The penis, as the central theme of the event, is reflected in illustrations, candy, carved vegetables, decorations, and a mikoshi parade. It is a religious festival for fertility and with the many children who attend is not an erotic or sexual celebration.
If you’re in tune with all things unique in Japan, you may have heard about the Kanamara Matsuri. It has gained international recognition in the past few years thanks to wide coverage from news media, bloggers, and YouTubers. Most online sources present the festival as another “bizarre” thing to see in Japan. But when you look at the festival more closely, it’s a lot more complicated than you might think, and simply viewing it as a “Dick Festival” isn’t doing it much justice.
In the village of Komaki, 45 minutes from the central city of Nagoya, there is a shrine devoted to the phallus. Each spring, the old and young alike come here to see an enormous wooden penis carried through the streets, to eat penis shaped sweets, and to make a penis-spirited wish to god. The tradition is thought to have begun around 1,500 years ago. A springtime celebration, the “penis festival”, or Honen-sai Matsuri, is carried out to bring fertility and a good harvest to the people.
KANAMARA MATSURI: JAPANESE PENIS FESTIVAL IN KAWASAKI
The enormous pink penis catches the light. There’s no glint of shame as it exposes itself to the crowd. It’s the centre of attention, with throngs of Japanese people pushing to get closer to the engorged phallus. In a country normally so obsessed with decorum, it’s an odd sight.
Well, it would be an odd sight anywhere else in this country, but this is the annual Japanese penis festival – the celebration of manhood that happens under the guise of a religious ceremony at a Shinto shrine. That’s right, blessed be the cocks here in the city of Kawasaki, about half an hour south of Tokyo.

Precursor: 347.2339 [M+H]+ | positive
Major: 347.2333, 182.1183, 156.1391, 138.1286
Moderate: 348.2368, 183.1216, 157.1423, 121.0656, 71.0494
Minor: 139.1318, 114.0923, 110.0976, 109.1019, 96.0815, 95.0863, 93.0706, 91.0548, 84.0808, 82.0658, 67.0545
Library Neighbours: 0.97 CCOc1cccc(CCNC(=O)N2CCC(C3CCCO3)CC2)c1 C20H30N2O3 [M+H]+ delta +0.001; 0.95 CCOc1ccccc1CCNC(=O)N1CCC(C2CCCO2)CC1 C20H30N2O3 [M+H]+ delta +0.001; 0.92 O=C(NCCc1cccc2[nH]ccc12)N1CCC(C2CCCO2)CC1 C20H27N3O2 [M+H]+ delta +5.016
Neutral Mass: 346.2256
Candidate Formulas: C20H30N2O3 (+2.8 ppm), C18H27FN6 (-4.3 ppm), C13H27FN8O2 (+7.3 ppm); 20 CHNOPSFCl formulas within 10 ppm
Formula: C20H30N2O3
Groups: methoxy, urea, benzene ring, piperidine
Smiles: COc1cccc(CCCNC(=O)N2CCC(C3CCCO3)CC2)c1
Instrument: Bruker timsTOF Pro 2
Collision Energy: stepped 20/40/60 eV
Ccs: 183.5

Before we get to the thrust of the Japanese penis festival in Kawasaki, let’s take a step back for a second. We should pay tribute to the origins of this annual event which is officially called Kanamara Matsuri.
The shrine has been the place for people with penises in their prayers for more than four centuries. In the 1600s, this area was full of prostitutes and they would come here to ask for protection from sexually-transmitted diseases. Over time, people started coming to pray for fertility, long marriages, healthy births… and then (somehow) the penis symbology got twisted (sounds painful) to also represent a successful business and a prosperous life.
Now, back to this enormous pink phallus. It’s actually one of three that are the centrepieces of the festival and it’s not even the most important. That honour goes to the slightly smaller (but still quite well-endowed) black iron penis which is housed in a small wooden temple on sticks. As the legend goes, back in ye olde days, a sharp-toothed demon hid inside the vagina of a young woman and castrated her husband on their wedding night. The iron penis was forged by a blacksmith to break the demon’s teeth and kill it!
THE KANAMARA MATSURI PENIS FESTIVAL: